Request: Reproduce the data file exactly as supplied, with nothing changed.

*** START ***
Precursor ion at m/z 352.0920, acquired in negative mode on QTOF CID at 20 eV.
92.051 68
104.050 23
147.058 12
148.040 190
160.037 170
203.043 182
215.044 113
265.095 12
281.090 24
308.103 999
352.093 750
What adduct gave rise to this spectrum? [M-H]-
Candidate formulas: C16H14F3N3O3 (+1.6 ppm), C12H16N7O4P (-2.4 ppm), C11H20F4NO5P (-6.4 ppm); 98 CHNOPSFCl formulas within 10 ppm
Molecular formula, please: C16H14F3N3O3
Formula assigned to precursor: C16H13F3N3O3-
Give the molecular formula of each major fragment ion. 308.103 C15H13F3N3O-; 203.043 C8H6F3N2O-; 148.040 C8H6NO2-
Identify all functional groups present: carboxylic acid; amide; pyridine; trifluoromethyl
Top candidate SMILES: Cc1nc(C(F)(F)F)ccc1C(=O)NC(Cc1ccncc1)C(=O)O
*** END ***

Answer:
Precursor ion at m/z 352.0920, acquired in negative mode on QTOF CID at 20 eV.
92.051 68
104.050 23
147.058 12
148.040 190
160.037 170
203.043 182
215.044 113
265.095 12
281.090 24
308.103 999
352.093 750
What adduct gave rise to this spectrum? [M-H]-
Candidate formulas: C16H14F3N3O3 (+1.6 ppm), C12H16N7O4P (-2.4 ppm), C11H20F4NO5P (-6.4 ppm); 98 CHNOPSFCl formulas within 10 ppm
Molecular formula, please: C16H14F3N3O3
Formula assigned to precursor: C16H13F3N3O3-
Give the molecular formula of each major fragment ion. 308.103 C15H13F3N3O-; 203.043 C8H6F3N2O-; 148.040 C8H6NO2-
Identify all functional groups present: carboxylic acid; amide; pyridine; trifluoromethyl
Top candidate SMILES: Cc1nc(C(F)(F)F)ccc1C(=O)NC(Cc1ccncc1)C(=O)O